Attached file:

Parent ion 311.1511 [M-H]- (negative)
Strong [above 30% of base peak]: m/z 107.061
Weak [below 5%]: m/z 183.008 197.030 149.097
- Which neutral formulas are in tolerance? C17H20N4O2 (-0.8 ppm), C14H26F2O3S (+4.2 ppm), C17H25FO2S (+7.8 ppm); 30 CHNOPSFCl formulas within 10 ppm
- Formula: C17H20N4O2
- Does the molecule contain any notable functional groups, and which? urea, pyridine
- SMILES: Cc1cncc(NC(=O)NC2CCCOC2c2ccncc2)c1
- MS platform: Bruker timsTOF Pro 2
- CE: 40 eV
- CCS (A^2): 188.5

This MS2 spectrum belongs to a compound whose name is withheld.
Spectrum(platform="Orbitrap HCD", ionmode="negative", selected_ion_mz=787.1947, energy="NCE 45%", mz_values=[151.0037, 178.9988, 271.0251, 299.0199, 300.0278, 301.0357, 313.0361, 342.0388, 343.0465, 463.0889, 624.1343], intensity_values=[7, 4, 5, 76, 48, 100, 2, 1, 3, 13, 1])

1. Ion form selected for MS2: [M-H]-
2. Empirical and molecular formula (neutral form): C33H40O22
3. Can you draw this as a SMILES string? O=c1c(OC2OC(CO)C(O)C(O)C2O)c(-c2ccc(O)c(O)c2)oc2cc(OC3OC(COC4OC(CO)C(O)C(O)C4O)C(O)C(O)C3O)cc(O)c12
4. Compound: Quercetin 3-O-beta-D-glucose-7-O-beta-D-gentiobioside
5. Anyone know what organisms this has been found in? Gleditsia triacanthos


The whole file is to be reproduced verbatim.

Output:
Parent ion 311.1511 [M-H]- (negative)
Strong [above 30% of base peak]: m/z 107.061
Weak [below 5%]: m/z 183.008 197.030 149.097
- Which neutral formulas are in tolerance? C17H20N4O2 (-0.8 ppm), C14H26F2O3S (+4.2 ppm), C17H25FO2S (+7.8 ppm); 30 CHNOPSFCl formulas within 10 ppm
- Formula: C17H20N4O2
- Does the molecule contain any notable functional groups, and which? urea, pyridine
- SMILES: Cc1cncc(NC(=O)NC2CCCOC2c2ccncc2)c1
- MS platform: Bruker timsTOF Pro 2
- CE: 40 eV
- CCS (A^2): 188.5

This MS2 spectrum belongs to a compound whose name is withheld.
Spectrum(platform="Orbitrap HCD", ionmode="negative", selected_ion_mz=787.1947, energy="NCE 45%", mz_values=[151.0037, 178.9988, 271.0251, 299.0199, 300.0278, 301.0357, 313.0361, 342.0388, 343.0465, 463.0889, 624.1343], intensity_values=[7, 4, 5, 76, 48, 100, 2, 1, 3, 13, 1])

1. Ion form selected for MS2: [M-H]-
2. Empirical and molecular formula (neutral form): C33H40O22
3. Can you draw this as a SMILES string? O=c1c(OC2OC(CO)C(O)C(O)C2O)c(-c2ccc(O)c(O)c2)oc2cc(OC3OC(COC4OC(CO)C(O)C(O)C4O)C(O)C(O)C3O)cc(O)c12
4. Compound: Quercetin 3-O-beta-D-glucose-7-O-beta-D-gentiobioside
5. Anyone know what organisms this has been found in? Gleditsia triacanthos